It’s well-documented how a spell of quality play by a footballer seems to create its own exponential power, snowballing their confidence and sending them into a flow state of accurate passing and silky runs. And so it is with pop music, where a star will lock into what’s been described as their “imperial phase”, where every song they touch sparkles with the ineffable magic of pop: something that goes beyond good tunes to a much more complex compound of charisma and musicianship.
Even more palpably than Dua Lipa or Ed Sheeran, the Weeknd is the global pop star that is most obviously in this phase at the moment. Emerging a decade ago with bruised, introspective R&B that only the most jaded child in the playground would have stuck on their iPod, he’s now making music that seven-year-olds might enthusiastically bum-wiggle and fingerpoint to – as well as their teenage siblings and parents.
While still making chilly trap and moody ballads, he strode towards this audience with 2015’s funk-pop ode to the cocaine-like properties of new lust, Can’t Feel My Face, and fully embraced it with the coaxed-out loveliness of his 2016 Daft Punk collaboration I Feel It Coming. But it was with his 2020 álbum After Hours that he really accepted the mantle of pop megastar: synthpop single Blinding Lights became his biggest hit yet, and paired with Save Your Tears and In Your Eyes in an astonishing three-track climax, it was like being thrust into the final act of every great 80s romcom and action movie at once – the sonic equivalent of driving from an explosion while wearing sunglasses and kissing Phoebe Cates.
Flow state achieved, he parlays it into another titanic piece of pop: Take My Breath, his first brand new music since the After Hours material, which reconnects him with superproducer Max “Blinding Lights and every massive pop song of the last couple of decades” Martin.
A peacocking disco strut, the kind John Travolta might have walked along to with a mean look, is joined by twinkling synth arpeggiation as if reflecting off Giorgio Moroder’s waxed Testarossa. As so often, the lyrics are about a lightly drawn but presumably very attractive woman who is reckless and thus drawn to the Weeknd’s world of unethical non-monogamy, where sensations are fleeting – even nihilistically meaningless – but still hungrily chased.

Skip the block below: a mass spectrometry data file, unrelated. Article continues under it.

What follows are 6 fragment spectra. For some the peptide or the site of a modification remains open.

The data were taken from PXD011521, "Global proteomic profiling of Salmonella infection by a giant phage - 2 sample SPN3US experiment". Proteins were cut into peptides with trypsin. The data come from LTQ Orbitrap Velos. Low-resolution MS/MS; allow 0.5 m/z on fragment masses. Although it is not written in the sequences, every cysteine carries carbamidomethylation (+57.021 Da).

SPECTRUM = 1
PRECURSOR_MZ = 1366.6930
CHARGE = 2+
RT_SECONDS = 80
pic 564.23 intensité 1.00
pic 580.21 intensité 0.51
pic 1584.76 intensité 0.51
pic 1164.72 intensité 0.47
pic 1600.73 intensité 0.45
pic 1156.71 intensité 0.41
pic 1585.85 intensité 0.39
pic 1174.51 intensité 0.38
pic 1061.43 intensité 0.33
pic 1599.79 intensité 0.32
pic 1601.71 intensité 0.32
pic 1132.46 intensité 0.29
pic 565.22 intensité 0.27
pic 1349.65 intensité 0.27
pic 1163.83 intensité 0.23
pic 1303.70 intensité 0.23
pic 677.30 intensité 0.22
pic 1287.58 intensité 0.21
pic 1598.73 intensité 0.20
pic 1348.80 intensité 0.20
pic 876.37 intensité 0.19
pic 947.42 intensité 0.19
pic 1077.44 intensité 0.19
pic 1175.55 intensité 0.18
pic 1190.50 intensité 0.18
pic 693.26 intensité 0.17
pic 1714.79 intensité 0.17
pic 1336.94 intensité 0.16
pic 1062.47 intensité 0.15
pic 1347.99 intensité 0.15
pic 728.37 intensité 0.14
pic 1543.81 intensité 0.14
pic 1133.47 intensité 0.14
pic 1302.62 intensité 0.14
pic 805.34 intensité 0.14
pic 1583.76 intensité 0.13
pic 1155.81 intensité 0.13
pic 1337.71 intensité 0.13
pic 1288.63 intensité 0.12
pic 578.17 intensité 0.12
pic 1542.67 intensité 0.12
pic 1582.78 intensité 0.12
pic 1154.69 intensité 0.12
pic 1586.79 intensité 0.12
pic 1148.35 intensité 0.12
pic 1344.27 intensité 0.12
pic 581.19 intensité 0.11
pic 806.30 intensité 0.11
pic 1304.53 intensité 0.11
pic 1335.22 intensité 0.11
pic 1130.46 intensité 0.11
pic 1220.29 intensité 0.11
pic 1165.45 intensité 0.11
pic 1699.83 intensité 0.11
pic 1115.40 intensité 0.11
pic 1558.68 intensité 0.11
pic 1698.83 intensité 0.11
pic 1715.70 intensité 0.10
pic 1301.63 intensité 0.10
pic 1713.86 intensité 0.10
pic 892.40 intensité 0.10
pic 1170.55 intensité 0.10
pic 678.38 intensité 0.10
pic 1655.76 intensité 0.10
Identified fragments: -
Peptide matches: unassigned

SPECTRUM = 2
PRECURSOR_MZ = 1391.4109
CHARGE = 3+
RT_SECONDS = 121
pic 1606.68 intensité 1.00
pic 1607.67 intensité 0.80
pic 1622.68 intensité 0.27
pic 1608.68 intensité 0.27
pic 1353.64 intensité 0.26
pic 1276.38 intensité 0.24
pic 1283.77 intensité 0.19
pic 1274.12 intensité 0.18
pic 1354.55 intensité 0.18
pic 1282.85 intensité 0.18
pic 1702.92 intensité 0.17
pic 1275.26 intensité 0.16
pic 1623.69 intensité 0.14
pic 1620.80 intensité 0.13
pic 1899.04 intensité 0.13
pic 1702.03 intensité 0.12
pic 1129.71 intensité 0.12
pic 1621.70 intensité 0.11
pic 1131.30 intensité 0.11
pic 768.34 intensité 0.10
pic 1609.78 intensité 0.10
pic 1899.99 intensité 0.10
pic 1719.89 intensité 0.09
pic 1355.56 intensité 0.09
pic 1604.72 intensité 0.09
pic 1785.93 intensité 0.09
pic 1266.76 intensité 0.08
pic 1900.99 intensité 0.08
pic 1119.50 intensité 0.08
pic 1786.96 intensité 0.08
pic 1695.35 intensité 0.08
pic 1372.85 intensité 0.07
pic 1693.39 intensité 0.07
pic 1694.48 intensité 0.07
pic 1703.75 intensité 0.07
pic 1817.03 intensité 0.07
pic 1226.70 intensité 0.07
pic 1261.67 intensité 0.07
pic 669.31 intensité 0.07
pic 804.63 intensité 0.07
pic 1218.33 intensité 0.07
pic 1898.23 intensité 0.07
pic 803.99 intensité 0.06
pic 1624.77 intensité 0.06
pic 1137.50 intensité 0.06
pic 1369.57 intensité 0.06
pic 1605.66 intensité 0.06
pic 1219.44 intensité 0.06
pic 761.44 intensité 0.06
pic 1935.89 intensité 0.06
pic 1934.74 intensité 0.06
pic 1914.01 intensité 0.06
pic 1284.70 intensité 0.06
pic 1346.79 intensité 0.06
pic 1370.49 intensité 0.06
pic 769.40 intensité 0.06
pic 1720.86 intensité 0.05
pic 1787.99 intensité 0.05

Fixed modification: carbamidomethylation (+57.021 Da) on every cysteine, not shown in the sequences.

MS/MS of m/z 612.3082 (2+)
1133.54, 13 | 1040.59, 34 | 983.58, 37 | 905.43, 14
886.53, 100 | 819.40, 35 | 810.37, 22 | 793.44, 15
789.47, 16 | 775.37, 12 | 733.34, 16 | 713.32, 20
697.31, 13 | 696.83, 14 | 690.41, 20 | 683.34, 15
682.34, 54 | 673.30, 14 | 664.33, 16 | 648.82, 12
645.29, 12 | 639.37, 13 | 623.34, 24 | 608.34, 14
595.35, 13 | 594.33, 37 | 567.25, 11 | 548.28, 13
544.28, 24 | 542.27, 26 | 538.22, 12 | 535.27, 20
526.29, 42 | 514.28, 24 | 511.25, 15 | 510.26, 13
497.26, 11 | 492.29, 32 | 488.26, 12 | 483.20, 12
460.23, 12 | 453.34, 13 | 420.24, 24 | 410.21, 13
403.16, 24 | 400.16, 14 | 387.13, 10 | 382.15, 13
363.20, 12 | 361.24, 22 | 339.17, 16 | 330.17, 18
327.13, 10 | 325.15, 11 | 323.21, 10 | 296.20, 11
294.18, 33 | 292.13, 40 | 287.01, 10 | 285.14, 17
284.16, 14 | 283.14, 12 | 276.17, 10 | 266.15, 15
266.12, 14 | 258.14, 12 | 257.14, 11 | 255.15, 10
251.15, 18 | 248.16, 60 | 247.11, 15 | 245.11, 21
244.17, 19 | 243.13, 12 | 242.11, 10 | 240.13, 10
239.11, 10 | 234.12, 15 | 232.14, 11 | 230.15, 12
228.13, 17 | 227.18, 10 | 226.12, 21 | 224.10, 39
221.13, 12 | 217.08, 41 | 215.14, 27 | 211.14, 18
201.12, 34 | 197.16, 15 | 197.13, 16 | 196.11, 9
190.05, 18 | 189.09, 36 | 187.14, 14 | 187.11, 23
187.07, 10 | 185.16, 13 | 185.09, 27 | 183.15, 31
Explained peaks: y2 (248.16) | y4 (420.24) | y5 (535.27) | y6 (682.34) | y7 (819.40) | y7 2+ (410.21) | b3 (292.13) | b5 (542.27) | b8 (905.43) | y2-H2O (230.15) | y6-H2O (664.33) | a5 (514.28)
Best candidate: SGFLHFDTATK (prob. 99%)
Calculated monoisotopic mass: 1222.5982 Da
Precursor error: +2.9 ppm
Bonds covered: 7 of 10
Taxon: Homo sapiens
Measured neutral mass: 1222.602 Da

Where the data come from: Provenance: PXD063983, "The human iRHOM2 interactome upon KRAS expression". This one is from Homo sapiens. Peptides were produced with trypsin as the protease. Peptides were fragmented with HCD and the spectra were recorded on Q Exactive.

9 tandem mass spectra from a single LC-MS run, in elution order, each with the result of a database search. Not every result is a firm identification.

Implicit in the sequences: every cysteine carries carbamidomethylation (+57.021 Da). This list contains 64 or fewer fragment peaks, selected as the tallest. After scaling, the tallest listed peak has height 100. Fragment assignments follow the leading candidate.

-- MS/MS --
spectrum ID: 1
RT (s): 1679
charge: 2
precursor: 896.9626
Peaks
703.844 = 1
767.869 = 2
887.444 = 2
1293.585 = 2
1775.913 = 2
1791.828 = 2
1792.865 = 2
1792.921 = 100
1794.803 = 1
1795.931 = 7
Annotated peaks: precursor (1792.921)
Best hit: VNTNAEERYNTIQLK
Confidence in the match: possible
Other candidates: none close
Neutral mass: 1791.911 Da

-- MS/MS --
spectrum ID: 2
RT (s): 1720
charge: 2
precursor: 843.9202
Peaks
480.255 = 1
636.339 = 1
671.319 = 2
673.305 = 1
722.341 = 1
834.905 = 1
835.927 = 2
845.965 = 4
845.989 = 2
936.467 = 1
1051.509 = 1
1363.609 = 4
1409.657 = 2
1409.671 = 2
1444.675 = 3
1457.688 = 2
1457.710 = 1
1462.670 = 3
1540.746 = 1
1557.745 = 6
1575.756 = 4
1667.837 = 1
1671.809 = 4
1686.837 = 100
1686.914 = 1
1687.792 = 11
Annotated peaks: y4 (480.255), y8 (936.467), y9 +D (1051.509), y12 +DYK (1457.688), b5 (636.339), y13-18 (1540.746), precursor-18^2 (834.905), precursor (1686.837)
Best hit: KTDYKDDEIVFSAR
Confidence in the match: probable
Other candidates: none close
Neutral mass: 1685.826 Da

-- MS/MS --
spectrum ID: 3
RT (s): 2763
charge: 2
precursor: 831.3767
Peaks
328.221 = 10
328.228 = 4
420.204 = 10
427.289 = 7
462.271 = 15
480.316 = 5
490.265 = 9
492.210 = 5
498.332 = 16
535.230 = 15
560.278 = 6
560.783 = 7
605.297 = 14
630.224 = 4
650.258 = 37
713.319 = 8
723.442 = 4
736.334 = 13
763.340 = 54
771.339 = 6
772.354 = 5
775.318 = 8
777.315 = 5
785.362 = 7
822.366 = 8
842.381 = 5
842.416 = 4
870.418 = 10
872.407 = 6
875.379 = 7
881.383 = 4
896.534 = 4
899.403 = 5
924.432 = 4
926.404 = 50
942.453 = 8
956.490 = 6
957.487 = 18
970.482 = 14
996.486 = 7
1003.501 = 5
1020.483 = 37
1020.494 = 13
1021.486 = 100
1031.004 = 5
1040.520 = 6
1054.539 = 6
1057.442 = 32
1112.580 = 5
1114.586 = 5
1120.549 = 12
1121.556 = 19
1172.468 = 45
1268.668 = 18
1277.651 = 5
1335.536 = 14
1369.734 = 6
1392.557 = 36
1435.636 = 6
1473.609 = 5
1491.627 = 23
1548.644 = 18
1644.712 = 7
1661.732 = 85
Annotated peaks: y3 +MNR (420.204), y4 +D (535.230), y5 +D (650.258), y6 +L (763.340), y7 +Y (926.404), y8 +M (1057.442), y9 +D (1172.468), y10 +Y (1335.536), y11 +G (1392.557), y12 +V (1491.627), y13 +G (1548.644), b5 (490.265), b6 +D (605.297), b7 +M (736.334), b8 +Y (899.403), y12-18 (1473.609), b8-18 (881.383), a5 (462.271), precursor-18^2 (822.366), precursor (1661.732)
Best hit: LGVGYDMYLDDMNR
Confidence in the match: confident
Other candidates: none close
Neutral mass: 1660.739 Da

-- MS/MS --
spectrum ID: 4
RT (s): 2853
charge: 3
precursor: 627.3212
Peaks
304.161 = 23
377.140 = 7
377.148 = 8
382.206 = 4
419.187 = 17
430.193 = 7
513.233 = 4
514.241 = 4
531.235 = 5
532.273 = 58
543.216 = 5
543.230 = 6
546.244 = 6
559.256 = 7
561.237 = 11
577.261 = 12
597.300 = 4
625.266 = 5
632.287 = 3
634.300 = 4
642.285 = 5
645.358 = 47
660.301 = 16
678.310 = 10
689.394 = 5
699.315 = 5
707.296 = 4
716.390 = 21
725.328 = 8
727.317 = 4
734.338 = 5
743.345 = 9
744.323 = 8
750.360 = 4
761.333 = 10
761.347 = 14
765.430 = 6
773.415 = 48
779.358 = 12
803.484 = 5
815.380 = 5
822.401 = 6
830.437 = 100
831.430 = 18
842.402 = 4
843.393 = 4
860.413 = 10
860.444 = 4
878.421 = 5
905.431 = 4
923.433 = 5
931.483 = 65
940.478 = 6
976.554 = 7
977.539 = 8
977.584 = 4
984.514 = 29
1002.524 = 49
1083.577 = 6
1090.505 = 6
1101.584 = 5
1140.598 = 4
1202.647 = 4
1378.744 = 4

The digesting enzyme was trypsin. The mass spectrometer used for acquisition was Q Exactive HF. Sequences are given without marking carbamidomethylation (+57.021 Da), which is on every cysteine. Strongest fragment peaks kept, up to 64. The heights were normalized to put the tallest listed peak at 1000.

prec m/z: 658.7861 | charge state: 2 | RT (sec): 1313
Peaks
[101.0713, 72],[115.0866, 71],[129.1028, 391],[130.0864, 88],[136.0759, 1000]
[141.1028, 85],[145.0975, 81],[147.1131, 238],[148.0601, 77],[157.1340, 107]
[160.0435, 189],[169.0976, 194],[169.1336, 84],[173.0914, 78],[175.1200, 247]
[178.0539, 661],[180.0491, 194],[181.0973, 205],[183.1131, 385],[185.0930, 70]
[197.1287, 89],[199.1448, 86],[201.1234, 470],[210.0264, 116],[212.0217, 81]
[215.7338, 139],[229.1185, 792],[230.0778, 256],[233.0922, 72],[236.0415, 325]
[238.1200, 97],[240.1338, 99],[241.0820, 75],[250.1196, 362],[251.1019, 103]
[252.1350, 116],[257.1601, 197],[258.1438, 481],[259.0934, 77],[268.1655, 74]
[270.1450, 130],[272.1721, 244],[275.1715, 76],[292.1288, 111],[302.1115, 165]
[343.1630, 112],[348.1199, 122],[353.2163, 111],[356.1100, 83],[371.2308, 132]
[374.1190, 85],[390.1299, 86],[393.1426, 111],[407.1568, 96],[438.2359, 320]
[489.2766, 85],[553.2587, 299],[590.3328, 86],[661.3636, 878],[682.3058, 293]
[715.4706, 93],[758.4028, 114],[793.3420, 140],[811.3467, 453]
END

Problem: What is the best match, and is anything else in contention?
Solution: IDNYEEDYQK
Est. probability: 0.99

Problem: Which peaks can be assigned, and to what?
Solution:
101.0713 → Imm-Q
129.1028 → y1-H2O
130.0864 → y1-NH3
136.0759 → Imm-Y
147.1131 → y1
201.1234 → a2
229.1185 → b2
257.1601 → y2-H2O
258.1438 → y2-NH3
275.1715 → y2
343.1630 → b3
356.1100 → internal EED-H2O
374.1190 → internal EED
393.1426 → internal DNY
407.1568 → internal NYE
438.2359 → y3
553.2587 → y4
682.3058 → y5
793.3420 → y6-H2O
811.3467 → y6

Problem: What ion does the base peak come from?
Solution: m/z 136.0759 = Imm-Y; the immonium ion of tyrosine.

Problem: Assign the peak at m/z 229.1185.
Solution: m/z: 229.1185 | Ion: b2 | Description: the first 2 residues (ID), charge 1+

“You’re way too young to end your life”, él le dice a ella, which is a bit like the “don’t kill urself ur so sexy aha” meme made into music, and arguably there’s something a bit crass about invoking suicide for musical drama. But the Weeknd’s project is so thoroughly fleshed out now, such an extended exploration of the ennui of fame, lust and self-indulgence, that lines like this perhaps come with a little self-satirising wink.
The Weeknd’s persona and worldview – a deliberate construction that is quite different to Abel Tesfaye’s own, as he suggested in a GQ interview this week – was most elegantly sketched out in a line from his brilliant Portishead-aping single Belong to the World: “You belong to the loneliness of filling every need.” And the chorus melody of Take My Breath actually somewhat resembles the tumbling sadness of Belong to the World’s, but it’s as if the Weeknd has learned to love the pain and uncertainty. This spectacularly exuberant chorus, as his lover tells him to take her breath away (surely another Moroder homage), is about the joy of living in the moment, rather than the spiritual malaise of doing so.
The prowling synthwave of the middle eight (the kind of thing the Drive soundtrack re-popularised and a whole subgenre has grown up around) is certainly nostalgic, and yet Tesfaye, Martin and co-writers/producers Ahmad Balshe and Oscar Holter give such depth and high fidelity to the sound that it feels contemporary. It’s funky, but not fussily so – the cymbal that announces the chorus, placed simply and perfectly on the offbeat, invites everyone to execute a spin on a wedding dancefloor regardless of gymnastic ability or inebriation levels. The video has clubbers getting high by huffing on oxygen – while perhaps it’s an awkward image mid-pandemic, it also makes a neat and supremely self-confident point: pop as good as this generates a drug-like high in the listener on nothing stronger than air.
Perhaps the most important element that makes the Weeknd’s current smashes so profoundly enjoyable, aunque, is his voice itself. Earlier in his career, it was thinner-sounding, which was fine as it transmitted malaise effectively. But as his pop ambition has scaled up, he has clearly worked on improving his singing. His timbre is now rounded even as he makes his trademark pleading, and he positively moonwalks across tricky little melodic curlicues; he doesn’t jump up to his falsetto range but cruises into its altitude. It’s this seemingly effortless mastery that makes the Weeknd such a thrill, and Take My Breath an instant classic.